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  • Factor de Impacto: 0,560 (2016)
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Bol Soc Esp Ceram Vidr 2016;55:246-52 - DOI: 10.1016/j.bsecv.2016.04.005
Effect of powder processing conditions on the electromechanical properties of lithium doped potassium sodium niobate
Efecto de las condiciones de procesamiento de polvo en las propiedades electromecánicas del niobato de sodio y potasio dopado con litio
Ebru Mensur-Alkoya,, , , Ayse Berksoy-Yavuzb
a Faculty of Engineering and Natural Sciences, Maltepe University, Istanbul 34857, Turkey
b Department of Materials Science and Engineering, Gebze Technical University, 41400, Turkey
Recibido 28 enero 2016, Aceptado 22 abril 2016

Lithium doped potassium sodium niobate ceramics with (K0.50−x/2Na0.50−x/2Lix)NbO3 composition where x=0.04 and 0.07 were fabricated by solid state calcination and pressureless sintering methods. However, two different powder processing and calcination routes were used in this study and their effect on the structural and electrical properties were investigated and discussed. The routes were namely loose calcination and compact calcination. A general trend of decreasing grain size was observed in the sintered ceramics prepared from these powders. The most drastic effect was observed on the electromechanical properties of the samples, where the maximum strain of 7% lithium modified sample under an E-field of 50kV/cm was increased from 0.09% to 0.12% by changing processing route. Furthermore, hysteretic behavior of the strain was found to decrease. This tendency was also valid for ferroelectric hysteresis property, with remnant polarization (2Pr) increasing from 23μC/cm2 to 46μC/cm2. The improvements observed in the electrical properties were discussed on the basis of chemical homogeneity and uniform ionic distribution.


Cerámicas de niobato de sodio y potasio dopado con litio con la composición (K0,50-x/2Na0,50-x/2Lix)NbO3, donde x=0,04 y 0,07, se fabricaron por calcinación de estado sólido y métodos de sinterización sin presión. Sin embargo, en este estudio se utilizaron 2 vías diferentes de procesamiento de polvo y calcinación, y se investigó y discutió su efecto sobre las propiedades estructurales y eléctricas. Las vías concretamente fueron calcinación suelta y calcinación compacta. Se observó una tendencia general de disminución de tamaño del grano en la cerámica sinterizada, preparada a partir de estos polvos. El efecto más drástico se observó en las propiedades electromecánicas de las muestras, donde la tensión máxima del 7% de la muestra de litio modificado bajo un campo eléctrico de 50kV/cm se incrementó del 0,09 al 0,12% al cambiar la vía de procesamiento. Además, se observó que disminuía el comportamiento histerético de la tensión. Esta tendencia también fue válida para la propiedad de histéresis ferroeléctrica, con polarización remanente (2Pr), que aumentó de 23 a 46μC/cm2. Las mejoras observadas en las propiedades eléctricas se discutieron sobre la base de la homogeneidad química y la distribución iónica uniforme.

Potassium sodium niobate, Piezoelectrics, Strain, Lead-free
Palabras clave
Niobato de sodio y potasio, Piezoeléctrico, Tensión, Sin plomo

There has been a big drive in last fifteen years to develop lead-free materials with properties that are comparable to the lead-based ones for commercial piezoelectric applications [1]. Among the lead-free candidates, the potassium sodium niobate – (K0.50Na0.50)NbO3 (KNN) is considered to be promising due to its high Curie temperature and piezoelectric properties [1–6]. However, it is well known that KNN produced by conventional sintering methods has complex densification problems which, in turn, affect the electrical properties. This can be improved by various sintering aids, or non-conventional sintering methods, such as hot pressing or spark plasma sintering [2–7].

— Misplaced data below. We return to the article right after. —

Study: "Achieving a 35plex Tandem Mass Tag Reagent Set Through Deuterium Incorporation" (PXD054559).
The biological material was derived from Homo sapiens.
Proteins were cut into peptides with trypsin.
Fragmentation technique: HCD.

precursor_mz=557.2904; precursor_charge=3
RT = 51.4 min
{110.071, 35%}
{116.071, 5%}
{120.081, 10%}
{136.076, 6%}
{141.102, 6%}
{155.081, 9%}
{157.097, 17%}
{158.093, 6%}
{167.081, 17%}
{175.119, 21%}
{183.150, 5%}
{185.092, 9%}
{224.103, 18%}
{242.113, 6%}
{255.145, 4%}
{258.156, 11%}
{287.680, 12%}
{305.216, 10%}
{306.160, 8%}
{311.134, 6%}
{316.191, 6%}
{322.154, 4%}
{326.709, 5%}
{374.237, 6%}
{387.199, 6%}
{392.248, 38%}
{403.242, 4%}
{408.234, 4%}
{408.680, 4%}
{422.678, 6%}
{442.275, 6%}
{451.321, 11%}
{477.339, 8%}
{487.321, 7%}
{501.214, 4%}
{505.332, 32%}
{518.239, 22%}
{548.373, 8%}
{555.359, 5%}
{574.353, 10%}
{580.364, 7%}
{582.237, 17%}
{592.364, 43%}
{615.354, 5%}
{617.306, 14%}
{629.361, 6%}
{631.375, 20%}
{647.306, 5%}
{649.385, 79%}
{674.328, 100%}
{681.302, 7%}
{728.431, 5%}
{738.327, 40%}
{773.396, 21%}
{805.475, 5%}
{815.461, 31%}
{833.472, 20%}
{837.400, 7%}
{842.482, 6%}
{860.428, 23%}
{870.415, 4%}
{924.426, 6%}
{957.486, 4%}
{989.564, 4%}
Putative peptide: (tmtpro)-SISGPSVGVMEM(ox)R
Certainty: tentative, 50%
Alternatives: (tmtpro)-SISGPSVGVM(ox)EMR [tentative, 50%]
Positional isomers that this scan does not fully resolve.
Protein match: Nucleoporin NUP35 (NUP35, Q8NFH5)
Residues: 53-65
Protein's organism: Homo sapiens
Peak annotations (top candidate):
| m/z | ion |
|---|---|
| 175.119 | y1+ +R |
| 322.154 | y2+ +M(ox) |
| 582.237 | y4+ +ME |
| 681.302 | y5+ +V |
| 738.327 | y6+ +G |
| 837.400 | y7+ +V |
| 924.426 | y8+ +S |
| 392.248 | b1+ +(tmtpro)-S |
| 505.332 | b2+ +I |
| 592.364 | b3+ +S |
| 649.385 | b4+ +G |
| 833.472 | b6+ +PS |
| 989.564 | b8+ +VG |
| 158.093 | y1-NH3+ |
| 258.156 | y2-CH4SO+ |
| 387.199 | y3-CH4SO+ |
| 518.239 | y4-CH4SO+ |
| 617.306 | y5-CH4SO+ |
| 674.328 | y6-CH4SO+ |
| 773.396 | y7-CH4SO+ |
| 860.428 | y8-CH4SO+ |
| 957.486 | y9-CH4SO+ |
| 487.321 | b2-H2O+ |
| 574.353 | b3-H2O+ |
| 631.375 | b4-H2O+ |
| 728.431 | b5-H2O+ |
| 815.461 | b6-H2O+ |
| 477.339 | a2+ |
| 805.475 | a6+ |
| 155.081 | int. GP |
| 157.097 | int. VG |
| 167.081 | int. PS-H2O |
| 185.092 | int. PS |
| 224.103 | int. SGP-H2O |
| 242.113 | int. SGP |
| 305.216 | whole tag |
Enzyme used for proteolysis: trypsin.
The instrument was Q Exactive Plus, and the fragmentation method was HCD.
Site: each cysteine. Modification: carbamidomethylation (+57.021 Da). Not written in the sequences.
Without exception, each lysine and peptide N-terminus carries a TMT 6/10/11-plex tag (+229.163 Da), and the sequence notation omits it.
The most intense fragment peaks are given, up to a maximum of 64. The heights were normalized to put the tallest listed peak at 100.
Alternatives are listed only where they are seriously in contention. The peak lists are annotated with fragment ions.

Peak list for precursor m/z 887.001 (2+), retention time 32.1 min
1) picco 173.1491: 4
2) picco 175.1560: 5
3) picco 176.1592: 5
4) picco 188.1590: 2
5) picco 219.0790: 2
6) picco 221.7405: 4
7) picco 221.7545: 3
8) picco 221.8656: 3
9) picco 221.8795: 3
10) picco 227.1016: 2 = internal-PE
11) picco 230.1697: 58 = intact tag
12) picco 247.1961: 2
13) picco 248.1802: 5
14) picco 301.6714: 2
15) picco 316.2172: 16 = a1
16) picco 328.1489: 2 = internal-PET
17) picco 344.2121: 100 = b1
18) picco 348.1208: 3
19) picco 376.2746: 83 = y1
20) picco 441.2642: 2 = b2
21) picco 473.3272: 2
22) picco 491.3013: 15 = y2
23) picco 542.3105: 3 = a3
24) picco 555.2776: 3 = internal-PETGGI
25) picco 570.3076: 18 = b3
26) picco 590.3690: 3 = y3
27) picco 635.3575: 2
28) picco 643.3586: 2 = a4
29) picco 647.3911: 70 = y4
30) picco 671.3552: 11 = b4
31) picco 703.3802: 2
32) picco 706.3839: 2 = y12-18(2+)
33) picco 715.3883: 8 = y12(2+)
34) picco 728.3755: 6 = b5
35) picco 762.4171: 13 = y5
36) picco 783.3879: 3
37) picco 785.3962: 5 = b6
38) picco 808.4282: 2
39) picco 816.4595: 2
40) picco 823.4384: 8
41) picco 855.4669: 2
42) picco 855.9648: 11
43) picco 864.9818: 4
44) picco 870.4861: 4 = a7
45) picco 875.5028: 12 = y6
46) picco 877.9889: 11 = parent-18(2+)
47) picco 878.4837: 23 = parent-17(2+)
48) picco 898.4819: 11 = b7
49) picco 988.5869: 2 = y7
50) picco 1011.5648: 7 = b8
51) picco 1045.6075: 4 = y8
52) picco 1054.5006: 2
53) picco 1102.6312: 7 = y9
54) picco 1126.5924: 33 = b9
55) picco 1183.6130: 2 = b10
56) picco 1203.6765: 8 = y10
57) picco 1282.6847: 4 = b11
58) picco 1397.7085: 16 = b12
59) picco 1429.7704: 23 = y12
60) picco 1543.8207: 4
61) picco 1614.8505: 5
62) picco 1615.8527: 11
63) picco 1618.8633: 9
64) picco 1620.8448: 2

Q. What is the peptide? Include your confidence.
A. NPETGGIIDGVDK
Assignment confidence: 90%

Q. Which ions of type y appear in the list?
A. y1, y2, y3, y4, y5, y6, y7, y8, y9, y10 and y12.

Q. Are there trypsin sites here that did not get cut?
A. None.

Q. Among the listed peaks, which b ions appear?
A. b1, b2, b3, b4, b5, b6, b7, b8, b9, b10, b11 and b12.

There have also been some studies to find new systems based on KNN that can be sintered by conventional pressureless method [3–9]. In the current study, lithium (Li) substitution is the main approach where the composition is (K0.50−x/2Na0.50−x/2Lix)NbO3. Lithium ratio was chosen as x=0.0, 0.04 and 0.07 [1,3,6,9]. The KNN has ABO3 perovskite structure and Li+ assumes the A-site position as an isovalent substitution. Li+ has a small ionic radius compared to Na+ and K+, thus the Li doping will affect the unit cell of the KNN, as well as the polarizability of the structure. Additionally, lithium niobate (LiNbO3) is a typical ferroelectric material with trigonal structure and a high Curie temperature (1142°C). Thus, it was reported that phase transition temperatures shifted with Li doping [3,6,10,11]. This high Curie temperature is advantageous for practical applications. The temperature of the transition between two ferroelectric phases (orthorhombic-tetragonal) can also be adjusted through the amount of Li doping. This in turn improves the room temperature piezoelectric properties [1,12].

One of the main applications of lead-free piezoelectrics would be the actuators. Actuators are described as transducers capable of transforming input electrical energy into a mechanical energy. Actuators and high precision positioning systems require high strain levels with high force. They are mainly designed for maximum strain at minimum coercive electric field (Ec). Electric field induced strain (Sij) can be descried with the following equation:

where the first term in this equation represents the contribution of the converse piezoelectric effect, and the second term contains the electrostrictive contribution. The linearity of strain with respect to the applied electric field is valid only for low levels of electric field, and thus, it is called as the small-signal property. The piezoelectric charge coefficient (dij) (or specifically d33) is normally measured or calculated for this region [13]. The high-field converse piezoelectric charge coefficient d33* on the other hand is called the large-signal quantity and hence in ferroelectrics includes strain contributions by domain switching. The high-field converse piezoelectric coefficient can be calculated from the maximum value of strain and electric field as d33*=S3/E3 for applications. In fact, d33* is an important figure of merit which is similar to the direct piezoelectric charge coefficient d33.